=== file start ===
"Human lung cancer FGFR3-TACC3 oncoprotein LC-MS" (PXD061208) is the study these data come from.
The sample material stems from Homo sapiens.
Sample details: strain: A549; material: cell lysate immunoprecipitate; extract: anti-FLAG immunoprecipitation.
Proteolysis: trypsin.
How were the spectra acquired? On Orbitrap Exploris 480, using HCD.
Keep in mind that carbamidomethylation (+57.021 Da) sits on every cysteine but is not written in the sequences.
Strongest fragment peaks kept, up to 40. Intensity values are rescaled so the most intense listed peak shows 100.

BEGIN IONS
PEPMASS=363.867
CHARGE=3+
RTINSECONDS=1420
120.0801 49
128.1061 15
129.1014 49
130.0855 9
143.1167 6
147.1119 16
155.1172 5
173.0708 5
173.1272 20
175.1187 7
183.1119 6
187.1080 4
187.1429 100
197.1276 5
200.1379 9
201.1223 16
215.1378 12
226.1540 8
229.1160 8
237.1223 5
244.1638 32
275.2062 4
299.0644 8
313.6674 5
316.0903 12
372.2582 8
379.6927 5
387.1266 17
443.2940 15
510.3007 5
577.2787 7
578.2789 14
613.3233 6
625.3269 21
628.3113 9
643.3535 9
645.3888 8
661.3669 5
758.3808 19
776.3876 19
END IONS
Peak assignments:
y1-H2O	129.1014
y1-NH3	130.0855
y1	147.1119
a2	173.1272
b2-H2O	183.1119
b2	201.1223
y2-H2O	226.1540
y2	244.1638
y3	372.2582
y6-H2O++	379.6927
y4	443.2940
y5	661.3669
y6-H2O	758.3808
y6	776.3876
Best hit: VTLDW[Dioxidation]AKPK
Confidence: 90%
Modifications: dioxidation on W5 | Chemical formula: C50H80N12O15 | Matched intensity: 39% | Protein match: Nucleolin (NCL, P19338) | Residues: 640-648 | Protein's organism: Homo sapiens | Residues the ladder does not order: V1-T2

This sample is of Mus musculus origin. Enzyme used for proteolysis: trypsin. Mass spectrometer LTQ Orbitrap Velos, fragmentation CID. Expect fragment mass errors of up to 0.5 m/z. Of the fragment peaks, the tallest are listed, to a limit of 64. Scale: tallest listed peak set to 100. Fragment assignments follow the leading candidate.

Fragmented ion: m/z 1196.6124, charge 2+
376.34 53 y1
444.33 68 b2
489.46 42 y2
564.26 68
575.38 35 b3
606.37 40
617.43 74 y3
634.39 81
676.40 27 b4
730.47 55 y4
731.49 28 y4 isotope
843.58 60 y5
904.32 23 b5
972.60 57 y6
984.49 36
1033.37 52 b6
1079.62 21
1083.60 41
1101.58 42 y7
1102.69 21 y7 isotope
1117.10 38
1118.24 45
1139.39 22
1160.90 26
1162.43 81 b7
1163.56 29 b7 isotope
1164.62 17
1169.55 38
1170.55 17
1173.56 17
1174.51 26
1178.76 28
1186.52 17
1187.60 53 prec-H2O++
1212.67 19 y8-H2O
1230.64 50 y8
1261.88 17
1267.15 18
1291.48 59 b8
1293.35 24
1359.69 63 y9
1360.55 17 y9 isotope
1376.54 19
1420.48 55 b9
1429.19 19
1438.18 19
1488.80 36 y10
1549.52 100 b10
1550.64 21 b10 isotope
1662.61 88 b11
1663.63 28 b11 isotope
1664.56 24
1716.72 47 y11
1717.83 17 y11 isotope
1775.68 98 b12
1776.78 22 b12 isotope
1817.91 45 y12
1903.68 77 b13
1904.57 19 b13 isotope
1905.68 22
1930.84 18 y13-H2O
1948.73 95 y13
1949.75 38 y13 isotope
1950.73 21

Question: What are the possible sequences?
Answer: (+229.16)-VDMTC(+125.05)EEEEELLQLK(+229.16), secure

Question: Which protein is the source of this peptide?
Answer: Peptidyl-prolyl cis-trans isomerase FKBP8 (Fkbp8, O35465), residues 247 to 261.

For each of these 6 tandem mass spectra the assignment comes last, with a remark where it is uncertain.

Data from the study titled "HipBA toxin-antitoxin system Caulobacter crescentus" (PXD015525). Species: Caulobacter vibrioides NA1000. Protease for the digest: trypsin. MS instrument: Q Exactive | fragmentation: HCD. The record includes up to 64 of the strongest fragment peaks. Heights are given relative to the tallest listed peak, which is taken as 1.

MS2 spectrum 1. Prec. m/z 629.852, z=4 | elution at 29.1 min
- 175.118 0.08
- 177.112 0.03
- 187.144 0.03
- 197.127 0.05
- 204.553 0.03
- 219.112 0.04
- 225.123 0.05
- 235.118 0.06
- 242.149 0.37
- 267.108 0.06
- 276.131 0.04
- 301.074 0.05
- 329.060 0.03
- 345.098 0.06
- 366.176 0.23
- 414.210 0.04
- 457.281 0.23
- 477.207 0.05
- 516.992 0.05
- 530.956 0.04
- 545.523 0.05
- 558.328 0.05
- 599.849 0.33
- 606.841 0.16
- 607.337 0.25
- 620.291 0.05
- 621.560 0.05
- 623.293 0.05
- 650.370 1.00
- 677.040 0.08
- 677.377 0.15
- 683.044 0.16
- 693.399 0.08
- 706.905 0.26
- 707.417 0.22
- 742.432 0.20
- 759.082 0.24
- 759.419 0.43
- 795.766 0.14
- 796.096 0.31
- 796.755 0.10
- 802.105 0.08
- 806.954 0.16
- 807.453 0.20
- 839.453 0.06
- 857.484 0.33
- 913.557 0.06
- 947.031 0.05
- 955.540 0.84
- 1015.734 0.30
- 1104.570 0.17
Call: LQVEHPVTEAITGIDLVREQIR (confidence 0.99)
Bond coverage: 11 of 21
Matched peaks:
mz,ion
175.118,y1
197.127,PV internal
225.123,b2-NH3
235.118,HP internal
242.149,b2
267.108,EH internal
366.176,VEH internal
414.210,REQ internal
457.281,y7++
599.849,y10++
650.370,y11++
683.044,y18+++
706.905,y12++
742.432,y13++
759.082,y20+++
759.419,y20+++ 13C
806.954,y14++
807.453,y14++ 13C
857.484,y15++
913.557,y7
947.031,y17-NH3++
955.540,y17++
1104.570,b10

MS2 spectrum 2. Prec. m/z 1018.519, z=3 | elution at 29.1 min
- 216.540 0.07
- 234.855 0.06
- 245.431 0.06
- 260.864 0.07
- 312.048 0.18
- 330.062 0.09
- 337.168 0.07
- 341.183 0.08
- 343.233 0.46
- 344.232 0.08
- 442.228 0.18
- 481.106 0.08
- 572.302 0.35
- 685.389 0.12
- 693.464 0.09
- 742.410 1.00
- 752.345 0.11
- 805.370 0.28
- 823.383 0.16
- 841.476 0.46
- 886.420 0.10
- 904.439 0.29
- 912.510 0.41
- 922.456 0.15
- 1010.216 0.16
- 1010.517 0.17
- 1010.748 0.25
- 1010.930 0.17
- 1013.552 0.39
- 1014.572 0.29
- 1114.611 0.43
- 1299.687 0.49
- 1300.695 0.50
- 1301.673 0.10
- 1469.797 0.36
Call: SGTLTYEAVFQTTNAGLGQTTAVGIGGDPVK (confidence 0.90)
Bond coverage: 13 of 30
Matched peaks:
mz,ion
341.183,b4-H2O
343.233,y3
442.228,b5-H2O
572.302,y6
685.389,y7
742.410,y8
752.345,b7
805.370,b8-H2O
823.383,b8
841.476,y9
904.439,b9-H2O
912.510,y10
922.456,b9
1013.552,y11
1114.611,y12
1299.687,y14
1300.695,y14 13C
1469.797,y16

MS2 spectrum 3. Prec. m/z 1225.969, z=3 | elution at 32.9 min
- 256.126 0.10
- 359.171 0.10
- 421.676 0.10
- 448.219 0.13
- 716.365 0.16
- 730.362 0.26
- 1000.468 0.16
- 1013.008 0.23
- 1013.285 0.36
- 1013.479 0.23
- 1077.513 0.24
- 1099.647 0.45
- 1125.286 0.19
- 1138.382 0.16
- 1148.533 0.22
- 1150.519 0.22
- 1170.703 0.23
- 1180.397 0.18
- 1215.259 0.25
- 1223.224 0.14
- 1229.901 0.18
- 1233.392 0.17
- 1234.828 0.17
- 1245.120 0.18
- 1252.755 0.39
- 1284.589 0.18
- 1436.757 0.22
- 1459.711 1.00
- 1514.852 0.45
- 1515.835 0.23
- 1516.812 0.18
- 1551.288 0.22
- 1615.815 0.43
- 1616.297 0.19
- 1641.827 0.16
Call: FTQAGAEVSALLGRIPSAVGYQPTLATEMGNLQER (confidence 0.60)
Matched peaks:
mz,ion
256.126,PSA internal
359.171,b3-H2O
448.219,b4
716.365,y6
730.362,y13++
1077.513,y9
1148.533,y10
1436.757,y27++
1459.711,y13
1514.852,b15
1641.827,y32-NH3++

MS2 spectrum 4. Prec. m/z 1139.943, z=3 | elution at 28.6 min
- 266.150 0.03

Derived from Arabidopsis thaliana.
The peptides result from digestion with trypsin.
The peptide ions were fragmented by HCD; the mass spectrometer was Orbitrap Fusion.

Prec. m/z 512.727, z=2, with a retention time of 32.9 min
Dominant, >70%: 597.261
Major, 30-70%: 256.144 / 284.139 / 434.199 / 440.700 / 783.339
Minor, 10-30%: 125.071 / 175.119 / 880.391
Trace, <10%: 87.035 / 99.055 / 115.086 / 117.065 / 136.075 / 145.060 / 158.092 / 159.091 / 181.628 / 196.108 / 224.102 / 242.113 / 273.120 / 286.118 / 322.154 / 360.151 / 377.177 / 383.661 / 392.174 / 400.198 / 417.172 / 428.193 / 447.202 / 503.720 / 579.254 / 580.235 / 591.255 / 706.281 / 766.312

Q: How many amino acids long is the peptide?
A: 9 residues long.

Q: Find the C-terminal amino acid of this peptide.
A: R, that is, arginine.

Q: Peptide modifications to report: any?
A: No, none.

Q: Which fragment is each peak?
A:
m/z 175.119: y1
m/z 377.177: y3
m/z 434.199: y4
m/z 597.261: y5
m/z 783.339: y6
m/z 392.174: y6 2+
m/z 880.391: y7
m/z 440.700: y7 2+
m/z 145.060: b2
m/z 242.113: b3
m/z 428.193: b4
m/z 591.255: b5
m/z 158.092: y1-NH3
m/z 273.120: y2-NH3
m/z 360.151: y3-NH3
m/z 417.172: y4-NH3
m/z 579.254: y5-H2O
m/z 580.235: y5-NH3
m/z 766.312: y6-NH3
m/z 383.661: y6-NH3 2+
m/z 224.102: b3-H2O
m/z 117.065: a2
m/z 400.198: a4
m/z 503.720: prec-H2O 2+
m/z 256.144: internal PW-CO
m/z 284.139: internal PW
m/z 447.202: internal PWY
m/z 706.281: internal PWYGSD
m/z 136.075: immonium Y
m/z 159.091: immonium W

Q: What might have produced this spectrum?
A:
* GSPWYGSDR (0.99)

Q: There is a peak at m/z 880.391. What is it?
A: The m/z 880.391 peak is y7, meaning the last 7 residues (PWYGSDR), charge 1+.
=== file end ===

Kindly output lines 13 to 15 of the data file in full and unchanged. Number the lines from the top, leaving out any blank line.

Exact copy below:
128.1061 15
129.1014 49
130.0855 9